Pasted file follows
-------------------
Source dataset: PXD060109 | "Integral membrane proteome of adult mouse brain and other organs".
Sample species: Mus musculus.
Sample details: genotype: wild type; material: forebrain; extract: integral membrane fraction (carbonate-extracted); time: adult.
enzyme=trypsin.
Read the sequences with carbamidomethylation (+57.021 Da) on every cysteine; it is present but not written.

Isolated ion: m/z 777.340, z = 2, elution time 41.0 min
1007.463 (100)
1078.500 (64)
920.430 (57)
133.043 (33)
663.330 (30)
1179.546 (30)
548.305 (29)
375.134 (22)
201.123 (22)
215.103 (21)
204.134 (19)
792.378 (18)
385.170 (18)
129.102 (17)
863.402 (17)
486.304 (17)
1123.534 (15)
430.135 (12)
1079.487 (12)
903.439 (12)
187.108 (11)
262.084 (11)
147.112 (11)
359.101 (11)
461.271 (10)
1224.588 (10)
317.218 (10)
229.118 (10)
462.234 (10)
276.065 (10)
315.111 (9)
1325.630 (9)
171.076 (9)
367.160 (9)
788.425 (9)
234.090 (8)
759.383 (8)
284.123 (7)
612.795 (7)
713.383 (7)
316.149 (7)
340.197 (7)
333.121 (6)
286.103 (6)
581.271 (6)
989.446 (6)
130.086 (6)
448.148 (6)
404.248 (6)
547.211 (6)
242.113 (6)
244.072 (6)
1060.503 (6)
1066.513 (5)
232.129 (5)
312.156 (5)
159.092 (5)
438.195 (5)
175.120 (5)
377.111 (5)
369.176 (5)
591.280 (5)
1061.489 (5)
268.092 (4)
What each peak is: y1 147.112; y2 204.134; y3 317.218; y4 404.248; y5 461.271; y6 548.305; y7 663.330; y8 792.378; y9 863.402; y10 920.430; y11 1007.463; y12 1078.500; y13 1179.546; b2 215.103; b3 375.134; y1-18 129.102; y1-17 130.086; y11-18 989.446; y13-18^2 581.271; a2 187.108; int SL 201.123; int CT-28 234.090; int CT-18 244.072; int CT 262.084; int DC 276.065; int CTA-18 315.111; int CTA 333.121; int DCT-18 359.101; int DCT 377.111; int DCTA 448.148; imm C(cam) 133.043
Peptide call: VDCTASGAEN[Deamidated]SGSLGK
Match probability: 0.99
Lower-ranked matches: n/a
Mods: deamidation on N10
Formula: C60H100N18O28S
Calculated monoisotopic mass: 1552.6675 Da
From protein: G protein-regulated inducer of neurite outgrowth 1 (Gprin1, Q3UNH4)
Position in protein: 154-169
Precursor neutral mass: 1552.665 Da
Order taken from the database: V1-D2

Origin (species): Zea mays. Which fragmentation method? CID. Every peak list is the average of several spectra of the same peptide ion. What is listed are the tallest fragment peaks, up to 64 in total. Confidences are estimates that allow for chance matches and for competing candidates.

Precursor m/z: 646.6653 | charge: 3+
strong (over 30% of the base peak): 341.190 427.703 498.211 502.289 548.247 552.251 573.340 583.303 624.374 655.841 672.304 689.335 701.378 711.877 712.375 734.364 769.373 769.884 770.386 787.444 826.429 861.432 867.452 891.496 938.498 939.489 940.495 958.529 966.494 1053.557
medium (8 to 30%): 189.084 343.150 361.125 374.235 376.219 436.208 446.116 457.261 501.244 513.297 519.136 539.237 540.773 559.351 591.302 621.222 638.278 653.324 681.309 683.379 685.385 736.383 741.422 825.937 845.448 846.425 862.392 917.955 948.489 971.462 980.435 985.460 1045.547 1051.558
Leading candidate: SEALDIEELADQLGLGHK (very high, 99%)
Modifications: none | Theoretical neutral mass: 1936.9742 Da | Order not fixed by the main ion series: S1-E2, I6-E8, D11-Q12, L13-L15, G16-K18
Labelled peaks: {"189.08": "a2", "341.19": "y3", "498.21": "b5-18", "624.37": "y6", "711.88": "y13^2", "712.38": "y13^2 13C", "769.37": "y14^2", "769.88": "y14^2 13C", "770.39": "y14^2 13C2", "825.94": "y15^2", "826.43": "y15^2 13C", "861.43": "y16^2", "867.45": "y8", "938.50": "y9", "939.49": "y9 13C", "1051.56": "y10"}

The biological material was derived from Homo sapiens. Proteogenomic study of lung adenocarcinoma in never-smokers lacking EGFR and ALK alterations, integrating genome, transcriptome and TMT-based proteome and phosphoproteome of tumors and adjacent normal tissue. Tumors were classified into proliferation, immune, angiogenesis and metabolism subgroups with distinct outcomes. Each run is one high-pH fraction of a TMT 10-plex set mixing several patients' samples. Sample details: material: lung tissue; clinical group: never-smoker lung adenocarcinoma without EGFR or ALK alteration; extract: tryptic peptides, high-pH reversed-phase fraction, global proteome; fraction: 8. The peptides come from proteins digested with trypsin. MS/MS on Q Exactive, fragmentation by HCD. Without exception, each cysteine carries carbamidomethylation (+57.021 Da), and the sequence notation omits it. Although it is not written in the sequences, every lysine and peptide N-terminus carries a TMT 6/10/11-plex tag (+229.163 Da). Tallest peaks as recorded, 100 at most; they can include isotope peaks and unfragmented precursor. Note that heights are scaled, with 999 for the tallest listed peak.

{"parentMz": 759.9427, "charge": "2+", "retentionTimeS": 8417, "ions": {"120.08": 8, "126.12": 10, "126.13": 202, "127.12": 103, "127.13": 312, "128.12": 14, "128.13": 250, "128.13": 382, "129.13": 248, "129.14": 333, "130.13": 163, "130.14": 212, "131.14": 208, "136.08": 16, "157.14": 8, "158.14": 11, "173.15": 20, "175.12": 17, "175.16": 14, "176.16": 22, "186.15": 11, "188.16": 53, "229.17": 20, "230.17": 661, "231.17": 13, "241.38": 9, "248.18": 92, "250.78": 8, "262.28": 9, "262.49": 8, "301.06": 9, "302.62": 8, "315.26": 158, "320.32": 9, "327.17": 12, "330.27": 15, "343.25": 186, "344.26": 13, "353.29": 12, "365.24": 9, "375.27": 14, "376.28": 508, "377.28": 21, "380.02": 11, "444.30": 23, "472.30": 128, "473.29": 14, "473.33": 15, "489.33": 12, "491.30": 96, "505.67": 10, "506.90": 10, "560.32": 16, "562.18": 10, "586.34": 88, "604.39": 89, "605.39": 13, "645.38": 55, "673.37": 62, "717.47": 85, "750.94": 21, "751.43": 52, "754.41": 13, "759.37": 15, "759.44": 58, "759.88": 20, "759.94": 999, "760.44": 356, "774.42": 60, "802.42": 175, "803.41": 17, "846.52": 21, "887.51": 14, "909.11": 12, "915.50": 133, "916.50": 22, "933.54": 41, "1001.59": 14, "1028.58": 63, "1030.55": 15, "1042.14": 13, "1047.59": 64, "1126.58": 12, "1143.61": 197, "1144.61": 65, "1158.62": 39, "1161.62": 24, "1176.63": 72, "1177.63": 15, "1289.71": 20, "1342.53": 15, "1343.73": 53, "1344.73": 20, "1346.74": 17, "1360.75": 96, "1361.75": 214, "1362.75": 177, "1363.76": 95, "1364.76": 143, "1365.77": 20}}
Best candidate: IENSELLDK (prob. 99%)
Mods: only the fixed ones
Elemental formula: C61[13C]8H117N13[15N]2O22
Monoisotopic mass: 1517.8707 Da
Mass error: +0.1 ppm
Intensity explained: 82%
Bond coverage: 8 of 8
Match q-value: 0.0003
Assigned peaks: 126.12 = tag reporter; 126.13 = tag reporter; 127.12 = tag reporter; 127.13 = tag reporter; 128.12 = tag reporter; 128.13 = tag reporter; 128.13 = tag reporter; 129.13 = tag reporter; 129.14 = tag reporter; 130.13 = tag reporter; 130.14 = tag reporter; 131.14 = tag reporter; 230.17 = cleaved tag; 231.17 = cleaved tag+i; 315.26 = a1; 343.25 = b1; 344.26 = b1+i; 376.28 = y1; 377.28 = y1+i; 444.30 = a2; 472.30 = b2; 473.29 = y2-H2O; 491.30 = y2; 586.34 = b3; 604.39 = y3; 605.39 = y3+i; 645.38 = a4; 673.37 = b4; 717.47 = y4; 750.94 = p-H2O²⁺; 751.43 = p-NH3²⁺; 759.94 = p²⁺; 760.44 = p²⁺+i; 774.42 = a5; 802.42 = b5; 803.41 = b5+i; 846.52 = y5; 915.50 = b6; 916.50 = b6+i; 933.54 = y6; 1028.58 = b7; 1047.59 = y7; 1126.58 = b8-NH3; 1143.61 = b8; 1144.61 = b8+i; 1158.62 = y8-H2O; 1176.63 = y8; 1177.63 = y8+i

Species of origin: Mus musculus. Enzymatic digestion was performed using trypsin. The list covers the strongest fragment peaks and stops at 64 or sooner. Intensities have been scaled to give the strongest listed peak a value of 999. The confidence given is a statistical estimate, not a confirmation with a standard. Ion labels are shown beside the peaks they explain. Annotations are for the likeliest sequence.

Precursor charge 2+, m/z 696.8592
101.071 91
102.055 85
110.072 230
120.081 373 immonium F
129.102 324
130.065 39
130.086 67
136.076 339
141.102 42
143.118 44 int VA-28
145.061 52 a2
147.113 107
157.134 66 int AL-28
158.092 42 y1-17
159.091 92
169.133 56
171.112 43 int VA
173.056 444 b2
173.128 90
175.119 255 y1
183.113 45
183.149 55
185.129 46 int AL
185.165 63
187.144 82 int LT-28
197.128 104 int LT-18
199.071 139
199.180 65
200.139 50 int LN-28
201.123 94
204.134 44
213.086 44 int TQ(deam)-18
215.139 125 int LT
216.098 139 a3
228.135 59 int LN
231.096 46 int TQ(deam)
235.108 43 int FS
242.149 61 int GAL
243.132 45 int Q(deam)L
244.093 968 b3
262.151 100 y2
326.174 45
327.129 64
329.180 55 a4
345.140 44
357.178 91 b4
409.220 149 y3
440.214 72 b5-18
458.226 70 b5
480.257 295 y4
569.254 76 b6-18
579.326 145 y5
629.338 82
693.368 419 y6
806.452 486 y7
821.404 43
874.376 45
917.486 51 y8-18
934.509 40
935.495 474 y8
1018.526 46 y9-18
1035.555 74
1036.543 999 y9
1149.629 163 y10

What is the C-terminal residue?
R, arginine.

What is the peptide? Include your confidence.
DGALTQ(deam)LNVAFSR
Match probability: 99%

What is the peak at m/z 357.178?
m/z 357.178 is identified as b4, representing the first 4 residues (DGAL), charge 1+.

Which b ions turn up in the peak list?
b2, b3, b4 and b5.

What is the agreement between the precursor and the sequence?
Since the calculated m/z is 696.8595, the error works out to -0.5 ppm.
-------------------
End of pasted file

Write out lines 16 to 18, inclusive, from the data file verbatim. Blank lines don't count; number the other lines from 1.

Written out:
215.103 (21)
204.134 (19)
792.378 (18)